Colorectal cancer, often called colon cancer, is the second leading cause of cancer-related deaths in the United States despite the fact that it is largely preventable.

Colorectal cancer affects both men and women equally, yet awareness regarding its preventability and early detection remains surprisingly low. As a gastroenterology team deeply committed to promoting awareness and understanding of digestive health, we recognize the critical importance of shedding light on this prevalent and potentially life-threatening condition.

What is Colon Cancer?

Colon cancer starts in the colon. It usually begins as a small noncancerous growth on the surface of the colon called a colon polyp. Over time, some of these polyps can turn into cancer.

Risk and Causes

Colon cancer is one of the most common cancers worldwide. It affects people of all ages and places. Age is a notable factor, however, with most cases arising in individuals aged 50 and above. Unfortunately, there’s a concerning trend of increasing diagnoses among younger populations since the 1990s, and therefore, experts recommend screening beginning at age 45.

Some people have a higher chance of developing colon cancer. This includes those with family history of colon cancer or colon polyps, a personal history of precancerous colon polyps, African Americans, some Jewish groups, and those with a history of inflammatory bowel diseases such as Crohn’s disease, ulcerative colitis, or hereditary colorectal cancer syndromes, and those with a history of abdominal or pelvic radiation treatment.

We are not sure exactly what causes colon cancer, but certain risk factors are associated with the disease. Lifestyle choices such as diet, tobacco smoking, and excessive alcohol consumption can heighten susceptibility to colorectal cancer. Obesity and genetic factors also play a role in the risk for colon cancer, making clear the importance of preventive measures and early detection.

Treatment Options

Factors including cancer stage, tumor location, and patient health status determine the most effective method of treatment. These treatments can include surgery, chemotherapy, radiation therapy, targeted therapy, and immunotherapy.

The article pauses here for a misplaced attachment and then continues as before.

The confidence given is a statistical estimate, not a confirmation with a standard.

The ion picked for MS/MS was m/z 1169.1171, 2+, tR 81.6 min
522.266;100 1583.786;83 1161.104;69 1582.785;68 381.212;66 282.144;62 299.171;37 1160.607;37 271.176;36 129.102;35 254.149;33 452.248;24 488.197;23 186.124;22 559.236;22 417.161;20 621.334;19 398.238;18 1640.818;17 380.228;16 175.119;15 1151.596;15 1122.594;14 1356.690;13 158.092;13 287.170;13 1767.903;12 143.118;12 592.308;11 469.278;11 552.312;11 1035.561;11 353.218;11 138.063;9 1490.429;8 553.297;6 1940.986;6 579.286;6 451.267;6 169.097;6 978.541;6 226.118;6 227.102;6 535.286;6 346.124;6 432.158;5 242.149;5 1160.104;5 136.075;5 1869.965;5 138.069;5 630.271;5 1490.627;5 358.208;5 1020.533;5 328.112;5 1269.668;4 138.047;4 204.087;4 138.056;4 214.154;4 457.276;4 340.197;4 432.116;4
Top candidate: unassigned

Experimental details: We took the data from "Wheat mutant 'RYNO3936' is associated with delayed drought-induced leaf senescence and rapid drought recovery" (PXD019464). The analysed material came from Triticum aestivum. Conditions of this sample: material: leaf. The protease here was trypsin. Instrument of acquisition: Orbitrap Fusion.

Encouragingly, an early-stage colorectal cancer diagnosis often has favorable outcomes, with high survival rates when promptly identified and managed. Cancer found at advanced stages poses greater challenges with less favorable outcomes.

Recognizing Symptoms

Colon cancer does not always cause symptoms right away. When it does, it can look like other gut problems like infections, hemorrhoids, irritable bowel syndrome, or inflammatory bowel disease. If you notice any of these symptoms, see your doctor right away.

Screening Options

For individuals at average risk, screening should begin at age 45. However, those at increased or high risk, such as those with a family history of colon cancer or certain genetic conditions, may need to start screening earlier, undergo more frequent screening, and possibly require specialized tests.

Now, let’s delve into the various screening methods available for colorectal cancer:

1.    Colonoscopy

This gold-standard screening tool involves a thorough examination of the entire colon using a flexible, illuminated tube equipped with a camera. During the procedure, patients receive medication to induce relaxation and comfort. If polyps are discovered, they can be removed on the spot, potentially avoiding the progression to cancer. A thoroughly pre-cleansed colon ensures the best visualization and increases the likelihood of detecting and removing polyps, so some preparation is required before a colonoscopy. Following the procedure, patients require a companion to accompany them home, and if no abnormalities are found, a repeat colonoscopy is typically scheduled in 10 years for average-risk individuals.

2. Stool DNA Test (Cologuard)

Unlike colonoscopy, this non-invasive test analyzes stool samples for DNA changes indicative of colon cancer. It can be performed at home without any preparation. However, it is less effective at detecting precancerous polyps and may yield false-positive results, necessitating follow-up with a colonoscopy.

3. Fecal Occult Blood Test (FOBT)

FOBT involves testing stool samples for hidden blood, which can signal the presence of certain abnormalities and can yield false-positive results due to dietary or medication influences.

Selecting the most appropriate screening method hinges upon individual risk factors, preferences, and health care provider guidance. We urge you to engage in open dialogue with your primary care physician to navigate these options.

Colorectal cancer screening is a critical tool in fighting colon cancer and maintaining overall health. As advocates for digestive health and proactive health care, the team at Elliot Gastroenterology remains steadfast in our commitment to combating colorectal cancer. Through education, vigilant screening initiatives, and personalized treatment plans, we look towards a future where colorectal cancer is significantly reduced and for the most part, prevented.

Learn more about colorectal cancer screening and Elliot Gastroenterology


By Dr. Arathi Komarla, Nicole Jimenez, APRN, and Brittany Boutin, RN of Elliot Gastroenterology